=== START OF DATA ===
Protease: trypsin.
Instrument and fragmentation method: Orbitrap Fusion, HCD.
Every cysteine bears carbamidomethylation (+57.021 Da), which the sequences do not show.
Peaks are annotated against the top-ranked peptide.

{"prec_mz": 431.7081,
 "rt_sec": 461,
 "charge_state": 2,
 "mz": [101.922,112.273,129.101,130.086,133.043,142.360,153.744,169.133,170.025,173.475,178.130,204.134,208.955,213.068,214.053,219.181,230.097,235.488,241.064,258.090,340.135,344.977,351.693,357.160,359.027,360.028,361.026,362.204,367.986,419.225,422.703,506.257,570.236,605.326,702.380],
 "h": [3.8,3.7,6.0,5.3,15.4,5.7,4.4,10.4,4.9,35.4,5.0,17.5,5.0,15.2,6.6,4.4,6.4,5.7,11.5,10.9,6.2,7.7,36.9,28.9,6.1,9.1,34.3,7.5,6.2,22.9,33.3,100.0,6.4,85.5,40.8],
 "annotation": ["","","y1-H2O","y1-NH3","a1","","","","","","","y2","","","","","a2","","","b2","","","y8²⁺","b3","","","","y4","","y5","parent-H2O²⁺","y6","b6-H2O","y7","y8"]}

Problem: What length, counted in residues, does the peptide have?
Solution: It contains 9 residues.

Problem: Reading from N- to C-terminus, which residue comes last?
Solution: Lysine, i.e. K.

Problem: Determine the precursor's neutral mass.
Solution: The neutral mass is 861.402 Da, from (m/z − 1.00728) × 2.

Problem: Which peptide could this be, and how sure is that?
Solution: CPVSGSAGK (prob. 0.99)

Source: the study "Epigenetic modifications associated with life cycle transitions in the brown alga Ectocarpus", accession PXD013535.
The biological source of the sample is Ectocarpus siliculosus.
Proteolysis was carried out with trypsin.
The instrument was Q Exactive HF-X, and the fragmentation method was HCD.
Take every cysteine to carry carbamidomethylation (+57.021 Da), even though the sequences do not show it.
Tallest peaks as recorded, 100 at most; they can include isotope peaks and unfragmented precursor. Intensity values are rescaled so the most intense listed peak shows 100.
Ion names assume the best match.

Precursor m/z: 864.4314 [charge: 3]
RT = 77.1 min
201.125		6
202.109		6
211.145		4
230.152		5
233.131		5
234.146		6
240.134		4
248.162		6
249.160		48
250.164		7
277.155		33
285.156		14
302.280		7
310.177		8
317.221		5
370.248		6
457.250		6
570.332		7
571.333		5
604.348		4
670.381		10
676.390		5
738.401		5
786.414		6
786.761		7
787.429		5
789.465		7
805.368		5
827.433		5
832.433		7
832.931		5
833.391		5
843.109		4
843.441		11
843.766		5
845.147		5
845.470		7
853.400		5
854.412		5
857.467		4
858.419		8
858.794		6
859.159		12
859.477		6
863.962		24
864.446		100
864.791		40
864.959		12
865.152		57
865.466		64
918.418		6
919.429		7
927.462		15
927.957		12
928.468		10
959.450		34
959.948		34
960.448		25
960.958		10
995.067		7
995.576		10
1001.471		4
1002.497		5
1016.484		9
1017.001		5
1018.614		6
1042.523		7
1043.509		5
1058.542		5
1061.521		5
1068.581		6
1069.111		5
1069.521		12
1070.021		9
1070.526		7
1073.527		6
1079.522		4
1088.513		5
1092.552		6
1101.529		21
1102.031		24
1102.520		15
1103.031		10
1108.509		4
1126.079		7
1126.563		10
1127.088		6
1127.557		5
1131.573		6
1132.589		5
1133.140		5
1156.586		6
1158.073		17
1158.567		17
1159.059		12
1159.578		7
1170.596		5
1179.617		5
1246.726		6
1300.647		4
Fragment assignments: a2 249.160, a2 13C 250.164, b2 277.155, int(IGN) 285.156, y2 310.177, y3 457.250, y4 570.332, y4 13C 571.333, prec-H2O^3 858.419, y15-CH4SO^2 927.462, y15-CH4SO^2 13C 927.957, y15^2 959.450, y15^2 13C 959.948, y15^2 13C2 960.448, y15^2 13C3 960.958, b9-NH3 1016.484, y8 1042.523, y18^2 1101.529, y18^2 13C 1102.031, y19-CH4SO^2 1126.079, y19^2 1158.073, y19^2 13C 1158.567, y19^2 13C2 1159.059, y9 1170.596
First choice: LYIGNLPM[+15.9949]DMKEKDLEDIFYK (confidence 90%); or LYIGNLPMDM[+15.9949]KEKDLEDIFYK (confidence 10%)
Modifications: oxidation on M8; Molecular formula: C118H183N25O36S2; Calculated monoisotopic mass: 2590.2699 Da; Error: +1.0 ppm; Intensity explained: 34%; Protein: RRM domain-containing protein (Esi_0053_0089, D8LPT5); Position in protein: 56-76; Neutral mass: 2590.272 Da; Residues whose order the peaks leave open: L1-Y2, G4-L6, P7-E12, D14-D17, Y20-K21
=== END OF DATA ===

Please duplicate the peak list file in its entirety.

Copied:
Protease: trypsin.
Instrument and fragmentation method: Orbitrap Fusion, HCD.
Every cysteine bears carbamidomethylation (+57.021 Da), which the sequences do not show.
Peaks are annotated against the top-ranked peptide.

{"prec_mz": 431.7081,
 "rt_sec": 461,
 "charge_state": 2,
 "mz": [101.922,112.273,129.101,130.086,133.043,142.360,153.744,169.133,170.025,173.475,178.130,204.134,208.955,213.068,214.053,219.181,230.097,235.488,241.064,258.090,340.135,344.977,351.693,357.160,359.027,360.028,361.026,362.204,367.986,419.225,422.703,506.257,570.236,605.326,702.380],
 "h": [3.8,3.7,6.0,5.3,15.4,5.7,4.4,10.4,4.9,35.4,5.0,17.5,5.0,15.2,6.6,4.4,6.4,5.7,11.5,10.9,6.2,7.7,36.9,28.9,6.1,9.1,34.3,7.5,6.2,22.9,33.3,100.0,6.4,85.5,40.8],
 "annotation": ["","","y1-H2O","y1-NH3","a1","","","","","","","y2","","","","","a2","","","b2","","","y8²⁺","b3","","","","y4","","y5","parent-H2O²⁺","y6","b6-H2O","y7","y8"]}

Problem: What length, counted in residues, does the peptide have?
Solution: It contains 9 residues.

Problem: Reading from N- to C-terminus, which residue comes last?
Solution: Lysine, i.e. K.

Problem: Determine the precursor's neutral mass.
Solution: The neutral mass is 861.402 Da, from (m/z − 1.00728) × 2.

Problem: Which peptide could this be, and how sure is that?
Solution: CPVSGSAGK (prob. 0.99)

Source: the study "Epigenetic modifications associated with life cycle transitions in the brown alga Ectocarpus", accession PXD013535.
The biological source of the sample is Ectocarpus siliculosus.
Proteolysis was carried out with trypsin.
The instrument was Q Exactive HF-X, and the fragmentation method was HCD.
Take every cysteine to carry carbamidomethylation (+57.021 Da), even though the sequences do not show it.
Tallest peaks as recorded, 100 at most; they can include isotope peaks and unfragmented precursor. Intensity values are rescaled so the most intense listed peak shows 100.
Ion names assume the best match.

Precursor m/z: 864.4314 [charge: 3]
RT = 77.1 min
201.125		6
202.109		6
211.145		4
230.152		5
233.131		5
234.146		6
240.134		4
248.162		6
249.160		48
250.164		7
277.155		33
285.156		14
302.280		7
310.177		8
317.221		5
370.248		6
457.250		6
570.332		7
571.333		5
604.348		4
670.381		10
676.390		5
738.401		5
786.414		6
786.761		7
787.429		5
789.465		7
805.368		5
827.433		5
832.433		7
832.931		5
833.391		5
843.109		4
843.441		11
843.766		5
845.147		5
845.470		7
853.400		5
854.412		5
857.467		4
858.419		8
858.794		6
859.159		12
859.477		6
863.962		24
864.446		100
864.791		40
864.959		12
865.152		57
865.466		64
918.418		6
919.429		7
927.462		15
927.957		12
928.468		10
959.450		34
959.948		34
960.448		25
960.958		10
995.067		7
995.576		10
1001.471		4
1002.497		5
1016.484		9
1017.001		5
1018.614		6
1042.523		7
1043.509		5
1058.542		5
1061.521		5
1068.581		6
1069.111		5
1069.521		12
1070.021		9
1070.526		7
1073.527		6
1079.522		4
1088.513		5
1092.552		6
1101.529		21
1102.031		24
1102.520		15
1103.031		10
1108.509		4
1126.079		7
1126.563		10
1127.088		6
1127.557		5
1131.573		6
1132.589		5
1133.140		5
1156.586		6
1158.073		17
1158.567		17
1159.059		12
1159.578		7
1170.596		5
1179.617		5
1246.726		6
1300.647		4
Fragment assignments: a2 249.160, a2 13C 250.164, b2 277.155, int(IGN) 285.156, y2 310.177, y3 457.250, y4 570.332, y4 13C 571.333, prec-H2O^3 858.419, y15-CH4SO^2 927.462, y15-CH4SO^2 13C 927.957, y15^2 959.450, y15^2 13C 959.948, y15^2 13C2 960.448, y15^2 13C3 960.958, b9-NH3 1016.484, y8 1042.523, y18^2 1101.529, y18^2 13C 1102.031, y19-CH4SO^2 1126.079, y19^2 1158.073, y19^2 13C 1158.567, y19^2 13C2 1159.059, y9 1170.596
First choice: LYIGNLPM[+15.9949]DMKEKDLEDIFYK (confidence 90%); or LYIGNLPMDM[+15.9949]KEKDLEDIFYK (confidence 10%)
Modifications: oxidation on M8; Molecular formula: C118H183N25O36S2; Calculated monoisotopic mass: 2590.2699 Da; Error: +1.0 ppm; Intensity explained: 34%; Protein: RRM domain-containing protein (Esi_0053_0089, D8LPT5); Position in protein: 56-76; Neutral mass: 2590.272 Da; Residues whose order the peaks leave open: L1-Y2, G4-L6, P7-E12, D14-D17, Y20-K21